I'm not sure about techniques like guard cancel escape, but I'm fairly certain that the double throw at least was implemented on purpose. It's true that yomi is emphasized in VF3 vs VF2, but surely there must be something built into the game that rewards the player who has been playing longer. Perhaps the developers felt that "basic" throws should have less importance in the game, and that's why they only allowed P+G in a DE, as opposed to, say, b+P+G -> f+P+G.

    As for the other defensive techniques...at first, I shared your opinion and thought they were things that AM2 should have never included. But then I changed my mind and decided that perhaps they were an overall positive element in game design.

    My reasoning was two fold.

    1) A lot of veteran VF3 players complain that VF3 is a game where the advanced player did not have as much advantage, and this was seen as a bad thing. Well, these multiple escapes is the answer to that. Only advanced players can take advantage of the multiple escapes (beginners wouldn't know they exist or wouldn't have the reflexes and timing to pull them off consistently), and this may be AM2's answer to the complaint (except that they must have foreseen this, which is even more impressive). Also, one can argue that these option select escapes force both opponents to use even more yomi. These option selects are far from being overtly powerful and they can always be worked around.

    2) These multiple escapes fit into the theme of "layered depth". In VF2, most of the advanced techniques were quite obvious. Any one can tell an iageri apart. Senbon is very distinct. For multiple escapes, on the other hand, beginners who don't know about the techniques wouldn't know if the other player were using them or not.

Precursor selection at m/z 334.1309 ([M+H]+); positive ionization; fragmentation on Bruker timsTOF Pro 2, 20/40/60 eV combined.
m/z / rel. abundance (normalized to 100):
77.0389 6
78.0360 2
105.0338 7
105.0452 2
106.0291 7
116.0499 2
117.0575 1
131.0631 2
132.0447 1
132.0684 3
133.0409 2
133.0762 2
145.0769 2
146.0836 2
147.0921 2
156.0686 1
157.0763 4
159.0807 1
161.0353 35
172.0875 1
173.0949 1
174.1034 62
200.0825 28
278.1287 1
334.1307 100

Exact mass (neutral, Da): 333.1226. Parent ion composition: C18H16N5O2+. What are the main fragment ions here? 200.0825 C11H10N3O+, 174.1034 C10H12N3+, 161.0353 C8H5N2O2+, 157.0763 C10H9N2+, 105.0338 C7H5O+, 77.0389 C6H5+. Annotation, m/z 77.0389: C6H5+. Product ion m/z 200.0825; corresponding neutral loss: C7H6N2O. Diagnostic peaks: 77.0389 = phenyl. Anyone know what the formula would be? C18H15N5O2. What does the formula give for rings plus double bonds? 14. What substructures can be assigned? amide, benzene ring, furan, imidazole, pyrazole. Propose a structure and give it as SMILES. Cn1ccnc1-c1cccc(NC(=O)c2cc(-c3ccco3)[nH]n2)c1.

Based on that, I don't think Genki had any intentions of balancing the game - they were just the 'porters'. The reason they were chosen is because they are a few ex-AM2 staff on board at Genki who are familiar with model 3 (hence why they also did the port of Virtua Striker). If they truly had thought about tweaking the game in any way, then blatant bugs would have been removed. Now, I don't know anything about porting games between systems, but I would imagine it's a lot of cutting and pasting and tons of optimization and debugging.

    I agree. Genki worked on superficial things like improving AI, working on the modes, etc. for the U.S. version but the gameplay was left untouched--even "bugs" like Wolf's GS -> pick up.

    ice-9 | Sennin
     
  15. Guest

    Guest Guest

    Throw escapes.....

    <blockquote><font size=1>In reply to:</font><hr>


    Speaking of what was intentionally put in the game, has made me think of a few things. One, primarily on my mind, is the whole double throw escape, throw escape guard, escape throw escape guard, etc, etc. I personally believe that these tactics (if they truly are very reliable) were not meant to be in the game. Clearly, these tactics are a sort of Option Select, something AM2 made a point of trying to eliminate from the game after VF2 was so saturated with it. This is why there are missed throw animations, reversal animations etc. Think about it, what's the point of these? These types of 'option selects' detract from the game's inherent learning curve to utilize YOMI! If they were gone, matches would be faster, more interesting, and escaping throws would be considered a great skill of the mind, not the hands - as it should be.